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Getting Punnishment Right: Do Costly Monitoring or Redustributive Punishment Help?

We introduce new treatments of a voluntary contribution mechanism with opportunities to punish, to see how contributions and punishments change when (a) each dollar lost in punishment must be awarded to another team member and/or when (b) obtaining information on individuals’ contributions is a costly choice. Conjectures that tying punishments to rewards might reduce punishment of high contributors (perverse punishment) or increase overall punishing are not completely born out, but innovation (a) nonetheless succeeds in making the net punishment of high contributors much less common because they receive enough rewards to offset punishment. A surprise finding is that innovation (b) also decreases the incidence of misdirected punishment, since high contributors do more monitoring than low ones while low contributors do most of the perverse punishing. Both innovations raise both contributions and earnings relative to the familiar VCM-with-punishment treatment.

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Paper provided by Brown University, Department of Economics in its series Working Papers with number 2008-1.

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Date of creation: 2008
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Handle: RePEc:bro:econwp:2008-1
Contact details of provider: Postal: Department of Economics, Brown University, Providence, RI 02912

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  1. Fehr, Ernst & Schmidt, Klaus M., . "A theory of fairness, competition, and cooperation," Chapters in Economics, University of Munich, Department of Economics.
  2. Louis Putterman & Christopher M. Anderson, 2003. "Do Non-strategic Sanctions Obey the Law of Demand? The Demand for Punishment in the Voluntary Contribution Mechanism," Working Papers 2003-15, Brown University, Department of Economics.
  3. Sausgruber, Rupert & Tyran, Jean-Robert, 2007. "Pure redistribution and the provision of public goods," Economics Letters, Elsevier, vol. 95(3), pages 334-338, June.
  4. Stefan Grosse & Louis Putterman & Bettina Rockenbach, 2007. "Monitoring In Teams: A Model and Experiment on the Central Monitor Hypothesis," Working Papers 2007-4, Brown University, Department of Economics.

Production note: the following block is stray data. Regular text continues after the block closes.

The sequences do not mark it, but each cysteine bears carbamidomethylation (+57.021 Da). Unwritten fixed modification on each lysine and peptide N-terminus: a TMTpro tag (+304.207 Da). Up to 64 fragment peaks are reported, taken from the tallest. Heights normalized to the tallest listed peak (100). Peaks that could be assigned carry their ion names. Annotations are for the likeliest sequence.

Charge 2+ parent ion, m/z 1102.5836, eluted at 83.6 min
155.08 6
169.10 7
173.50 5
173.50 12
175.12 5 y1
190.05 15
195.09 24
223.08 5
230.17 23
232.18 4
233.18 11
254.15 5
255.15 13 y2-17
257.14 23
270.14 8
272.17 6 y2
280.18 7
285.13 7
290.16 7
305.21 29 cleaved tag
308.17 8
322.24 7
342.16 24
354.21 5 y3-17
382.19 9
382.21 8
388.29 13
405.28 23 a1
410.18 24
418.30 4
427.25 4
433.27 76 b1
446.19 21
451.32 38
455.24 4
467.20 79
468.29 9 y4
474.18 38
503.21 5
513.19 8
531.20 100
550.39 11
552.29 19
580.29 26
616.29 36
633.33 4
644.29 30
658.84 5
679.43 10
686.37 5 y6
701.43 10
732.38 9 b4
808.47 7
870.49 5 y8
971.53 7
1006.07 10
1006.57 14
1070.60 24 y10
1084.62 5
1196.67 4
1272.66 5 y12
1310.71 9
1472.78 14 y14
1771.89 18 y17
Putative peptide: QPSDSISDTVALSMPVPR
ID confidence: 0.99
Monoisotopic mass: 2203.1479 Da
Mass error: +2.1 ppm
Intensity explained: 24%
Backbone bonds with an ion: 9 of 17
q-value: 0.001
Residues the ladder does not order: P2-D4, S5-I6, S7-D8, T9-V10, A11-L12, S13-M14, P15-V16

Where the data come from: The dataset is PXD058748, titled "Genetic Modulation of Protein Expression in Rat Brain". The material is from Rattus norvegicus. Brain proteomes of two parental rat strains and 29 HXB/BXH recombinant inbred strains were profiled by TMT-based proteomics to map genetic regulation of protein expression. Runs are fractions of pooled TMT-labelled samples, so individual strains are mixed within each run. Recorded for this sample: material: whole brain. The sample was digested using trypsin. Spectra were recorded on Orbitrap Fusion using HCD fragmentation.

5. Jeffrey Carpenter, 2002. "The Demand for Punishment," Middlebury College Working Paper Series 0243, Middlebury College, Department of Economics.
  6. Nikiforakis, Nikos, 2008. "Punishment and counter-punishment in public good games: Can we really govern ourselves," Journal of Public Economics, Elsevier, vol. 92(1-2), pages 91-112, February.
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  11. Josef Falkinger, 2000. "A Simple Mechanism for the Efficient Provision of Public Goods: Experimental Evidence," American Economic Review, American Economic Association, vol. 90(1), pages 247-264, March.
  12. Matthias Cinyabuguma & Talbot Page & Louis Putterman, 2004. "On Perverse and Second-Order Punishment in Public Goods Experiments with Decentralized Sanctioning," Working Papers 2004-12, Brown University, Department of Economics.
  13. Alchian, Armen A & Demsetz, Harold, 1972. "Production , Information Costs, and Economic Organization," American Economic Review, American Economic Association, vol. 62(5), pages 777-95, December.
  14. Jeffrey Carpenter & Peter Hans Matthews, 2004. "Social Reciprocity," Middlebury College Working Paper Series 0229r, Middlebury College, Department of Economics.
  15. Astrid Hopfensitz & Ernesto Reuben, 2005. "The Importance of Emotions for the Effectiveness of Social Punishment," Tinbergen Institute Discussion Papers 05-075/1, Tinbergen Institute, revised 28 Mar 2006.
  16. Anabela Botelho & Glenn W. Harrison & Lígia Costa Pinto & Elisabet E. Rutstrom, 2005. "Social norms and social choice," NIMA Working Papers 30, Núcleo de Investigação em Microeconomia Aplicada (NIMA), Universidade do Minho.
  17. Astrid Hopfensitz & Ernesto Reuben, 2005. "The Importance of Emotions for the Effectiveness of Social Punishment," Tinbergen Institute Discussion Papers 05-075/1, Tinbergen Institute, revised 28 Mar 2006.
  18. Martin Sefton & Robert Shupp & James M. Walker, 2007. "The Effect Of Rewards And Sanctions In Provision Of Public Goods," Economic Inquiry, Western Economic Association International, vol. 45(4), pages 671-690, October.
  19. Nikos Nikiforakis, 2004. "Punishment and Counter-punishment in Public Goods Games: Can we still govern ourselves?," Royal Holloway, University of London: Discussion Papers in Economics 04/05, Department of Economics, Royal Holloway University of London, revised Apr 2004.
  20. Astrid Hopfensitz & Ernesto Reuben, 2009. "The Importance of Emotions for the Effectiveness of Social Punishment," Economic Journal, Royal Economic Society, vol. 119(540), pages 1534-1559, October.
  21. Fehr, Ernst & Schmidt, Klaus M., 2001. "Theories of Fairness and Reciprocity," Discussion Papers in Economics 14, University of Munich, Department of Economics.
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